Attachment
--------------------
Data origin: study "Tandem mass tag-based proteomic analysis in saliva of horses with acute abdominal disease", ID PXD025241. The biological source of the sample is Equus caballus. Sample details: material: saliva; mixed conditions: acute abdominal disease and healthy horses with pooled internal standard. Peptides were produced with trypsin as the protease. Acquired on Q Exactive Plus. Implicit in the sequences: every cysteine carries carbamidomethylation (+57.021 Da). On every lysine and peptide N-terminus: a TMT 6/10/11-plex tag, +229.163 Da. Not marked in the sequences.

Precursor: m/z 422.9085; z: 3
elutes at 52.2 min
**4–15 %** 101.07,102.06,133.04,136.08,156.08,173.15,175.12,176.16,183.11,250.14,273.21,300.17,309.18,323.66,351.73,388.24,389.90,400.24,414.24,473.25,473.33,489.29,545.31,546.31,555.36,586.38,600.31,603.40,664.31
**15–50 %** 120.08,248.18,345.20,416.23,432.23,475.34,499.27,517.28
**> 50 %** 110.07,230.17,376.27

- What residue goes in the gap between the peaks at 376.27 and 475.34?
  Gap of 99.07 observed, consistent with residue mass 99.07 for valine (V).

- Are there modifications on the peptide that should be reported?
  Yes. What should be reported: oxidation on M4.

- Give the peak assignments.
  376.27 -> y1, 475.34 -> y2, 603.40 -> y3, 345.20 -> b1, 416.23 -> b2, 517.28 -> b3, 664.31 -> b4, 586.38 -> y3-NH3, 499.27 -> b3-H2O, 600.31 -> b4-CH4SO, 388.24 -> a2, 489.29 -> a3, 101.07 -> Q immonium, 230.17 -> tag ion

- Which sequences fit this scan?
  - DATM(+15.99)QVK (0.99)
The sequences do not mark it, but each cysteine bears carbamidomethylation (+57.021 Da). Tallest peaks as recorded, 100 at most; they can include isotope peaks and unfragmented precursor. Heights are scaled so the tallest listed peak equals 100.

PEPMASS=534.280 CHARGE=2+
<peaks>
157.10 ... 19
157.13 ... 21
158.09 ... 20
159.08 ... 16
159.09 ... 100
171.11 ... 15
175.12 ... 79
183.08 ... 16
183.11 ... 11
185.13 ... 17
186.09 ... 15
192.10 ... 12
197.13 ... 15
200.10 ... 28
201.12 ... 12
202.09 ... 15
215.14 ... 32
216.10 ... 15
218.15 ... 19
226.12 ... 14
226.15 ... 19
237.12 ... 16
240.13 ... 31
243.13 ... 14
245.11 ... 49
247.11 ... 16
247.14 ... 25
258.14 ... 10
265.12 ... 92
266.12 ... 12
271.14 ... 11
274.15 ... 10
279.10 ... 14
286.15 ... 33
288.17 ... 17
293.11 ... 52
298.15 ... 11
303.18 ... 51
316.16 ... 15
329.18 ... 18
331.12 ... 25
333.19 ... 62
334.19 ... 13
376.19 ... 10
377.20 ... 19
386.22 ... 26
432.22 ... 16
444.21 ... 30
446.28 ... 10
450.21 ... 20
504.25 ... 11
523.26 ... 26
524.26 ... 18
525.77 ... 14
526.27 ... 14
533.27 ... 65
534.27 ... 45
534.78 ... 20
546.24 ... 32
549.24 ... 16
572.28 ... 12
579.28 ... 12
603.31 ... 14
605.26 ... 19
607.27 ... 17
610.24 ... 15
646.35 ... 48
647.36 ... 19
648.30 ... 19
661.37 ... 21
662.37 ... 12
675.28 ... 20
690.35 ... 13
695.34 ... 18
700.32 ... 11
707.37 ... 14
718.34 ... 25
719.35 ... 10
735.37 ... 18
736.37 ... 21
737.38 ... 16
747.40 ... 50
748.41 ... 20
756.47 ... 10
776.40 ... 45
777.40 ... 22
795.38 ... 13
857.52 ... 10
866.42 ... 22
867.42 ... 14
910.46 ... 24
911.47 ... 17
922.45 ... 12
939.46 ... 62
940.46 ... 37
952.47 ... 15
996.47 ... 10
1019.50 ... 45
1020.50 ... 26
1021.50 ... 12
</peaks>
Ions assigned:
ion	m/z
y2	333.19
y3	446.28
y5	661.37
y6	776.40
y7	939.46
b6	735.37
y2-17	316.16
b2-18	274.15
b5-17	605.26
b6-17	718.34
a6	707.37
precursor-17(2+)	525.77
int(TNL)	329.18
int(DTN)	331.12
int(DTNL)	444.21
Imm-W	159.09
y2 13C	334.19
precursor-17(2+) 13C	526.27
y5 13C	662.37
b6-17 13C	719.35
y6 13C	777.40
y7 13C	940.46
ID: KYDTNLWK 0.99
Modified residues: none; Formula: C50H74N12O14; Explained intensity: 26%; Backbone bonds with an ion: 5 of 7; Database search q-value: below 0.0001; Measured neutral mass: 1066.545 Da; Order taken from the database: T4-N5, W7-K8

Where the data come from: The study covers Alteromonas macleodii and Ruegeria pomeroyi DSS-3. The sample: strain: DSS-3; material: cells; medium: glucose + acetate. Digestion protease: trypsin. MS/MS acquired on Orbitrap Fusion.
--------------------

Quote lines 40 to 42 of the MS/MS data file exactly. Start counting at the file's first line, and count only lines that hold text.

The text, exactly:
240.13 ... 31
243.13 ... 14
245.11 ... 49